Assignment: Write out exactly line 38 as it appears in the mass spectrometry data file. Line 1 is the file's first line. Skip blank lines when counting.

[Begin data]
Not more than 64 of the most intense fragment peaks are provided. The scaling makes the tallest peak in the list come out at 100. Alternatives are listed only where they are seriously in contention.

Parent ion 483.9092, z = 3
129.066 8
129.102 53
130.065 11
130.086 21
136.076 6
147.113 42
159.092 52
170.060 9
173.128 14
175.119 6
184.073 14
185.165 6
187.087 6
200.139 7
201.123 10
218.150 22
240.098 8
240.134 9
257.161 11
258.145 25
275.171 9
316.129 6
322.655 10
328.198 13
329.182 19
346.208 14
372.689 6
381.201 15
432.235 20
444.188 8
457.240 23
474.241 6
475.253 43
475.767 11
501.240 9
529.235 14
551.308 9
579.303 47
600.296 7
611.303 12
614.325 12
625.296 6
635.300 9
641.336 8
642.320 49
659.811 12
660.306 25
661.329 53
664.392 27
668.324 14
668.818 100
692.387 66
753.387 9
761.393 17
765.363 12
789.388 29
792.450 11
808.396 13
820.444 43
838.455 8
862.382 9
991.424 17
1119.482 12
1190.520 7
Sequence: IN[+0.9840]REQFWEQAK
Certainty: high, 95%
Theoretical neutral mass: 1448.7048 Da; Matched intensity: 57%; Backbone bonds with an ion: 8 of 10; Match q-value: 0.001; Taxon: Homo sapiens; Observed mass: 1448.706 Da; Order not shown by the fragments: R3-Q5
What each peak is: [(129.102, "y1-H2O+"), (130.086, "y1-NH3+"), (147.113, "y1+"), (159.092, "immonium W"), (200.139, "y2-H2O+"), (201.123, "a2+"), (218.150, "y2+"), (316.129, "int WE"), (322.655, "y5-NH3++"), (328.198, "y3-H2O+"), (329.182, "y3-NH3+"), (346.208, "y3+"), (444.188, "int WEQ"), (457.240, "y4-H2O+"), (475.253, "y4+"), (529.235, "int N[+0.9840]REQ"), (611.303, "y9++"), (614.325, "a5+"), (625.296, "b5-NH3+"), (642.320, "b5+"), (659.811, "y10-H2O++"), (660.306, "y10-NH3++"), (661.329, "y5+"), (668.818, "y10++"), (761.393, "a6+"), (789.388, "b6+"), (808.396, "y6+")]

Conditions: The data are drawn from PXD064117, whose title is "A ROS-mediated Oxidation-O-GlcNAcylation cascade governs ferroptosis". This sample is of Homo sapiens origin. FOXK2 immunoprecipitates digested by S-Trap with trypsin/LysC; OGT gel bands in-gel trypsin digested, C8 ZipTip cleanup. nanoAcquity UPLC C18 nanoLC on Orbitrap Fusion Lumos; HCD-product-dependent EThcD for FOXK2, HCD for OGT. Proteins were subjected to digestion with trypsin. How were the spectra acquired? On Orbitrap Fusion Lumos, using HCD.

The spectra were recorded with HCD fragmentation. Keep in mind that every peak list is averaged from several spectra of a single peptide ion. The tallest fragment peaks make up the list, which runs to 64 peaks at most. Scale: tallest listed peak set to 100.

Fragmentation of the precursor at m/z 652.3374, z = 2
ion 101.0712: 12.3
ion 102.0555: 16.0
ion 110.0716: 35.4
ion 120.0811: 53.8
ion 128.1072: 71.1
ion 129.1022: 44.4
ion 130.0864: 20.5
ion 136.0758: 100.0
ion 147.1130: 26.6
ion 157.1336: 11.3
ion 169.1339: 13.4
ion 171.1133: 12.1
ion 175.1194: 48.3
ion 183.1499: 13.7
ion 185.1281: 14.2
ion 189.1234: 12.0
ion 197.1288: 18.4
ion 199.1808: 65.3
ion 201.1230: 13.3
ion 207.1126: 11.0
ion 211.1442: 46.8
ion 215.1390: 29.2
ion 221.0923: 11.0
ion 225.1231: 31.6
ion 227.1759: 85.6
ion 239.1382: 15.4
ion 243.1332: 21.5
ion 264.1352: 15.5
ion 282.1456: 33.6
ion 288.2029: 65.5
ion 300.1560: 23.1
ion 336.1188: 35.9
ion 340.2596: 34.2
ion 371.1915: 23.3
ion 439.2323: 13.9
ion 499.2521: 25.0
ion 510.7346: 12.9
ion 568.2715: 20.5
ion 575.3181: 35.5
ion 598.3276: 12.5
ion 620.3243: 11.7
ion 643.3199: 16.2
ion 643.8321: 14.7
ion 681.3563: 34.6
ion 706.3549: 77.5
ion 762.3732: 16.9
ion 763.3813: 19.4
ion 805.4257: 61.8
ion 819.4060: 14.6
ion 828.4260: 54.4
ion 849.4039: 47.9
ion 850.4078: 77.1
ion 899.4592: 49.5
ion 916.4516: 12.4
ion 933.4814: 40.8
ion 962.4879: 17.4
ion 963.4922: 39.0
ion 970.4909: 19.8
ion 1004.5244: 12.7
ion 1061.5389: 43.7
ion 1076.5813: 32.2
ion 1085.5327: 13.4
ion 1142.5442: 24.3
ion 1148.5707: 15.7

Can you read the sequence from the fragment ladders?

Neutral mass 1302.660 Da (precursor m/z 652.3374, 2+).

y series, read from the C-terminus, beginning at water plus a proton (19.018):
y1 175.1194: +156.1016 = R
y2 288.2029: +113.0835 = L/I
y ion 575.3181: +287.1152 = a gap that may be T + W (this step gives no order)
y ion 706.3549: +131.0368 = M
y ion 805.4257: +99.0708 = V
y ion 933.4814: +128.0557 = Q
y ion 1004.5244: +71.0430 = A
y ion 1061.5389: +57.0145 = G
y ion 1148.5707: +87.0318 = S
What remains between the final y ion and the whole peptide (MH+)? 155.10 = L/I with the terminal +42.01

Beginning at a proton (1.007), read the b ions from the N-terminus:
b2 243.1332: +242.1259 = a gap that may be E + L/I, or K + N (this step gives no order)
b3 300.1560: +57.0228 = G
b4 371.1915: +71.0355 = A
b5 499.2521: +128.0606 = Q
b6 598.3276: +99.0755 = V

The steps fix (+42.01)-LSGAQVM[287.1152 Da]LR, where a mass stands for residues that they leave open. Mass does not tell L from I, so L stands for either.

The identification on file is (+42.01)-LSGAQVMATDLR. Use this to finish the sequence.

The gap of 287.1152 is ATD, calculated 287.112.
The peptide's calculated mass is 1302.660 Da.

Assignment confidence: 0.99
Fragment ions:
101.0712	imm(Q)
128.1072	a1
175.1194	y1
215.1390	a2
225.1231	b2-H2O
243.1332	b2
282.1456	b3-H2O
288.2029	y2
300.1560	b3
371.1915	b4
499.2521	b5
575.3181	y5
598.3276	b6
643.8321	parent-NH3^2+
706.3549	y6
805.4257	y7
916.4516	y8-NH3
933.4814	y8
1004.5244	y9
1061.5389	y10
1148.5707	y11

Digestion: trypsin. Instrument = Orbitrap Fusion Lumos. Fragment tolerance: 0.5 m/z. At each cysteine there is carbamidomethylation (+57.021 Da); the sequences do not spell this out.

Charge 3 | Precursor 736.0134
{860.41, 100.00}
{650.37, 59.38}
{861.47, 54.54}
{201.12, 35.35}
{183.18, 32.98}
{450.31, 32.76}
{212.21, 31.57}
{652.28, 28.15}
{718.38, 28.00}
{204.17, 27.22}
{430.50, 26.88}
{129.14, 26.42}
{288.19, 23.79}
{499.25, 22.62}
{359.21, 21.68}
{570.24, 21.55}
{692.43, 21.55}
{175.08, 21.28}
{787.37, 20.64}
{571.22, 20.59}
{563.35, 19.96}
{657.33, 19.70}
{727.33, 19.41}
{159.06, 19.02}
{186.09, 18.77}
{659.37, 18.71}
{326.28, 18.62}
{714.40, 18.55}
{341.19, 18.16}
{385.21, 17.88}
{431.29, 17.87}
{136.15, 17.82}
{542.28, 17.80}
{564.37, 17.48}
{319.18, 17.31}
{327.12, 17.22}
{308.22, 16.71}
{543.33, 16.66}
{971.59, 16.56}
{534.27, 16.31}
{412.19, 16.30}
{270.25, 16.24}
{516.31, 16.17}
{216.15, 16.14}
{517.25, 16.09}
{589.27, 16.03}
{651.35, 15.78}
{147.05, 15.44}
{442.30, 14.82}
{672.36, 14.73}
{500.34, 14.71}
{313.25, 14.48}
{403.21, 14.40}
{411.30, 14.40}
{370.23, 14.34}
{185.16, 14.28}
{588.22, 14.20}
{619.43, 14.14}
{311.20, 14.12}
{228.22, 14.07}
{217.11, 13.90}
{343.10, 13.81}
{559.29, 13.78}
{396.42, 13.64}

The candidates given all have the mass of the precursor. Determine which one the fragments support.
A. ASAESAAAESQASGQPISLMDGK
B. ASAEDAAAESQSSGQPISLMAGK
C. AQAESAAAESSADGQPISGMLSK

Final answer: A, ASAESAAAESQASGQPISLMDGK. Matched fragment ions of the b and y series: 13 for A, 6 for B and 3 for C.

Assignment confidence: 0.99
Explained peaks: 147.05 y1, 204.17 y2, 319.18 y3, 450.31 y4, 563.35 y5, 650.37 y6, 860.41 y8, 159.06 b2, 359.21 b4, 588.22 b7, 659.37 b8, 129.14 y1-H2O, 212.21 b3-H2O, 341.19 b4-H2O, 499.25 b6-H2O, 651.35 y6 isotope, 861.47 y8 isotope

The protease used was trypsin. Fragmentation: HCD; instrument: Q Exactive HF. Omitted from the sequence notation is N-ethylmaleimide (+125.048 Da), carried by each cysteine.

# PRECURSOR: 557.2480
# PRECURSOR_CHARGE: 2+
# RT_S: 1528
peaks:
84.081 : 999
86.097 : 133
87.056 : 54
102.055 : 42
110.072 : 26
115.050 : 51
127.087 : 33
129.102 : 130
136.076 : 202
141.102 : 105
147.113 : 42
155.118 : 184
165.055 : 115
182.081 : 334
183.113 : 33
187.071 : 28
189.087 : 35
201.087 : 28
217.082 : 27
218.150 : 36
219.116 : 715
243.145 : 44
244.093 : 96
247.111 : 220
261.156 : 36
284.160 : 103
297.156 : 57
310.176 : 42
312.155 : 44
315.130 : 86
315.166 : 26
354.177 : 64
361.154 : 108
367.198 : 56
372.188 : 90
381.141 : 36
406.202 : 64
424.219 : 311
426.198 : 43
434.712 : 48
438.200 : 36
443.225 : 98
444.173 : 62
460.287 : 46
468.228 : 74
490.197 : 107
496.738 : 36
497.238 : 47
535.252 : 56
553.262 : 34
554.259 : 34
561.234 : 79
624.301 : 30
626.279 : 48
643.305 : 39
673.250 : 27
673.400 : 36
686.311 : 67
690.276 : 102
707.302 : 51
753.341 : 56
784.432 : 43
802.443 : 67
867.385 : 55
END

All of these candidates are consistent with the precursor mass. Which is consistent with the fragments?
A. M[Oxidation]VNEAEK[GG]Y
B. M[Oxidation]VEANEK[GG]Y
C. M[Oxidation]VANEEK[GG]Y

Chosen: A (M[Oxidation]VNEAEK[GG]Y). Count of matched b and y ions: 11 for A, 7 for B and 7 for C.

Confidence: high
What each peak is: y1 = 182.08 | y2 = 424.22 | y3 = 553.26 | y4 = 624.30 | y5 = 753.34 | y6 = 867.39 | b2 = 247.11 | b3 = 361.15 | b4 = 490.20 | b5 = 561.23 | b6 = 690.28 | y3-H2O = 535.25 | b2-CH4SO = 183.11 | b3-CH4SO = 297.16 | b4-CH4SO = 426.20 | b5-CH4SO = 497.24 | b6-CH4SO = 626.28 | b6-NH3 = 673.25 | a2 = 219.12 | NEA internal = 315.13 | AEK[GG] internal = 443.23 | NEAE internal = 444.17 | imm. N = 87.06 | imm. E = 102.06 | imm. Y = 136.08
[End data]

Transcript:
529.235 14